Let us assume Mayhew did render to the woman that well-deserved drop, still his confiding to us that that was part of the bargain might be considered a bit cruel, as likewise his concluding judgment as to "the philosophy of sinning"; and for that matter her transcribed testimony seems to waver between the quite believable tones of the (Dickensian) London street, and the perhaps somewhat imposed tones of the shocked social reformer.

On the other hand, Mayhew was at least willing to take on this survey of a very complicated, deprived and (therefore, naturally) sometimes depraved underworld, of which few at the time dared (or cared) to speak.

And I'm glad you've brought up the Whistler.

In some respects the post was intended to open up rather than close-off questions regarding the complicated angles and directions of deceptions that one might find involved here.

It would be nice to be able to say that there has been a historical shift, even advance (asking a lot!) in the attitudes and preconceptions of men regarding women. Especially considering it's the men who have for so long had the license to be attempting to write, draw, and feel the history.

The weird twist of identification in the poem, whereby, as it moves toward a close, the point of view seems to shift away from the deceived woman, to the deceived man -- that is, the rapist -- does give pause.

In another poem, "Absences", written six months after "Deceptions" (or "The Less Deceived," as he originally called this one), Larkin puts before us an angry sea, and above it a clouded sky that

Riddled by wind, trails lit-up galleries:
They shift to giant ribbing, sift away.

Such attics cleared of me! Such absences!

Philip Larkin: Absences

Read together, the two poems do create a curious sense of question as to just whose imagination it was, that had to be cleared out of that attic.

Which comes back to your legitimate doubts about the Whistler. I had those too, in constructing the post.

Obviously the Whistler painting and engravings below were meant for period ambiance, which probably isn't a bad fit.

But the girl with the red glove at the top, yes, she's plainly descended here from some class-location several miles above that inhabited by the Mayhew streetwalker. Maybe that's what the street girl looked like, for a moment at least, in someone's mind (perpetrator, or poet)... but "in reality" -- ?

Still as there's so much questionable imaginative projection, and possible self-deception, at work all through these various pieces of the composition (and in the sum of the parts, even more), I thought perhaps to be suggesting that that girl might be able to bear the weight of all these collective memories, judgments, phantasies in much the same way the "ruined" girl of the poem bore the experience imposed by the perpetrator.

That is, by remaining, in some way, apart from it all.

ACravan said...

The post and the thoughtful and detailed responses (and re-responses) floor me. I'm still sort of drinking it all in. Reviewing and re-reviewing the Larkin and the Whistlers is a dark pleasure. The Mayhew material is another avenue to walk down. It's great to see a blogger not observing 11-11-11 (unless you were). Curtis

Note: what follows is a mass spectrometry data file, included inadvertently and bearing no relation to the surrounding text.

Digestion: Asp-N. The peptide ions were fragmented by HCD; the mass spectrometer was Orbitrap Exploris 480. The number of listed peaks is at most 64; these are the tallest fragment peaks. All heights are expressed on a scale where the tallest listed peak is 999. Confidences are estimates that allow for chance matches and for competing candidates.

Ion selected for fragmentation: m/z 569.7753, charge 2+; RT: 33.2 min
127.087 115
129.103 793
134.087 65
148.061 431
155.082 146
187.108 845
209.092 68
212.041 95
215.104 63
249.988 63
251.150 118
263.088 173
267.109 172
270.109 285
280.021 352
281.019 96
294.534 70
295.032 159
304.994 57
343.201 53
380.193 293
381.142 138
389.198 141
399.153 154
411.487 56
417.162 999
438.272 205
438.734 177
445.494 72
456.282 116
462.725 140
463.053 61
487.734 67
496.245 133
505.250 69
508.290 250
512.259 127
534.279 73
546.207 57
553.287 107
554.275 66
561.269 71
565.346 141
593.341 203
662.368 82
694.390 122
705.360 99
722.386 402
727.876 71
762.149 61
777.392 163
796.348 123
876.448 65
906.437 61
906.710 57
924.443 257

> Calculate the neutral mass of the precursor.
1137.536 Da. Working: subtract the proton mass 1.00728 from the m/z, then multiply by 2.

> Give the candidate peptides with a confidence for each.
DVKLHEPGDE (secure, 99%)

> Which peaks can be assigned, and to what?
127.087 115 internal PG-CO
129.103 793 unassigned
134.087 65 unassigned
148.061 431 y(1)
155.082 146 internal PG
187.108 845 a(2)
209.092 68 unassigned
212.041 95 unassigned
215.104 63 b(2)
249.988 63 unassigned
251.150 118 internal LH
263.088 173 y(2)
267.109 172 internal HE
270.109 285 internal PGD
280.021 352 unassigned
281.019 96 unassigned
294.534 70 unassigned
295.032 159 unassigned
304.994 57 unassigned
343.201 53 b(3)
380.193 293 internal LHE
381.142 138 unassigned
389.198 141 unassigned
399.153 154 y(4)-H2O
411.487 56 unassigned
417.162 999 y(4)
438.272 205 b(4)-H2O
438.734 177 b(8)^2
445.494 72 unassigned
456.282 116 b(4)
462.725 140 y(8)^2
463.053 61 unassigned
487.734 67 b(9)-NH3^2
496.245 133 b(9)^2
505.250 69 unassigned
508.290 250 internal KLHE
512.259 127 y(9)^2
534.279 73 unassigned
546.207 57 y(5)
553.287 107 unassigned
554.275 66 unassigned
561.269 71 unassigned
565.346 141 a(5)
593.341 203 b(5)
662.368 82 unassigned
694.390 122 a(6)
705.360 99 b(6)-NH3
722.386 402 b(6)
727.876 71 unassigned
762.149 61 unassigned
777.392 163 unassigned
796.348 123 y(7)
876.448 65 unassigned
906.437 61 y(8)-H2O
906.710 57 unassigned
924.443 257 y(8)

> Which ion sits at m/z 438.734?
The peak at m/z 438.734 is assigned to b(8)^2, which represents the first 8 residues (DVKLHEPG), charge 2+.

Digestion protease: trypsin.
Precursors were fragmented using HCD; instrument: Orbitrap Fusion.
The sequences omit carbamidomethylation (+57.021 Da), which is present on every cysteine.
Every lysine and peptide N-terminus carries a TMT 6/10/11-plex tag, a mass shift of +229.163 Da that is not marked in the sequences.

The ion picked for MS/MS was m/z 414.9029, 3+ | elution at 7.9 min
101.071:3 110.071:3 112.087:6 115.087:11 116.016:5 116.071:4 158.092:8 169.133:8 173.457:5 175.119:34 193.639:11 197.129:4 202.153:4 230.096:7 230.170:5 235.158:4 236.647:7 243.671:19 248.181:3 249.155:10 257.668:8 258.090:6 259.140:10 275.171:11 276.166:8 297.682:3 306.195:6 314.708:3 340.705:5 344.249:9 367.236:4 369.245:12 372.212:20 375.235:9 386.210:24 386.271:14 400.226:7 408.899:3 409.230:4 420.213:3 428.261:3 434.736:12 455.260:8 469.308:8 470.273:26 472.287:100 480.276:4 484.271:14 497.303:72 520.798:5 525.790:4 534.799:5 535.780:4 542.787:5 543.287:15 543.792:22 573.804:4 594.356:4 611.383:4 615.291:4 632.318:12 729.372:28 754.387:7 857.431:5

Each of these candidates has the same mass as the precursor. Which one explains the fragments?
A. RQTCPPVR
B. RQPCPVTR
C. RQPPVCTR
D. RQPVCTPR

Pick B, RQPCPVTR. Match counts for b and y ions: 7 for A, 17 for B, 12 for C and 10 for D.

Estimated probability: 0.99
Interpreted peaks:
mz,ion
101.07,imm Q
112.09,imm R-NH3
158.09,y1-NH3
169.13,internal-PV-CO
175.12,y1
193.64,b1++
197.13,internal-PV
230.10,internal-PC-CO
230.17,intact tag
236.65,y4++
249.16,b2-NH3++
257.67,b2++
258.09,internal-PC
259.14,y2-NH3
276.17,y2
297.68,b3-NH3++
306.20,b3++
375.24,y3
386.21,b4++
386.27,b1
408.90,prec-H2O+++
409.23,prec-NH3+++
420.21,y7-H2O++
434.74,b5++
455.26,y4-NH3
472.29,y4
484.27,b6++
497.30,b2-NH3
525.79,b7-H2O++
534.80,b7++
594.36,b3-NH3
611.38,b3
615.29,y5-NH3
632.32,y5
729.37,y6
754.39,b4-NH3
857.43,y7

TC said...

Curtis, I don't believe in magic numbers. We're all just another number any more, nothing magical in the new digital New Math. Seven billion mouths to feed, heading for twelve.

By the way, Mayhew's documentary work is tremendously moving, in total. His observation of many thousands of London workers, in London Labour and the London Poor and in his Morning Chronicle articles -- taken together with the work of Dickens -- tells us more than any other source about the emerging shape of the modern metropolis, viewed from its dark underside. It was a vantage from which nobody else wanted to look. The accounts of his conversations with street denizens reflect a remarkable vitality, to go with all that undeniable suffering. He took care, and saw the meaning of money and work in the lurid naked lights of the new kind of social organisation, or perhaps disorganisation would be the word, in which the mass of the people were consigned to miserably impoverished lives, while the few prospered, oblivious, profiting in all those large and small ways this new kind of urban landscape continually offered. To read his extremely convincing reports now is to understand that the great empire of capital was not built in a day; nor, in its highly evolved present state of complication, is it likely to be unbuilt in a day.

(Though it's not easy to expel from the mind these nights that haunting lyric of some forty years ago, "The Harder They Fall...")

Ed Baker said...

well Tee See

I for one
am chomping-at-the-bit

me-thinks "clean-coal" will get us back to that idealic place where
How Green was My Valley ?

the queen at one end of the Lane & old Lobbs 'tother:

"What do you want here?" roared Lobbs, "I suppose you have come after my daughter, now?"


will Nate Pipkin and his skinny legs get Maria ?

I can't tell you... maybe they all died happy under a pile of coal dust or coughed out all of the blood in their lungs ...
from then to now? not much has changed .... significantly


let us go down into The Prado and see Goya's war reportage ;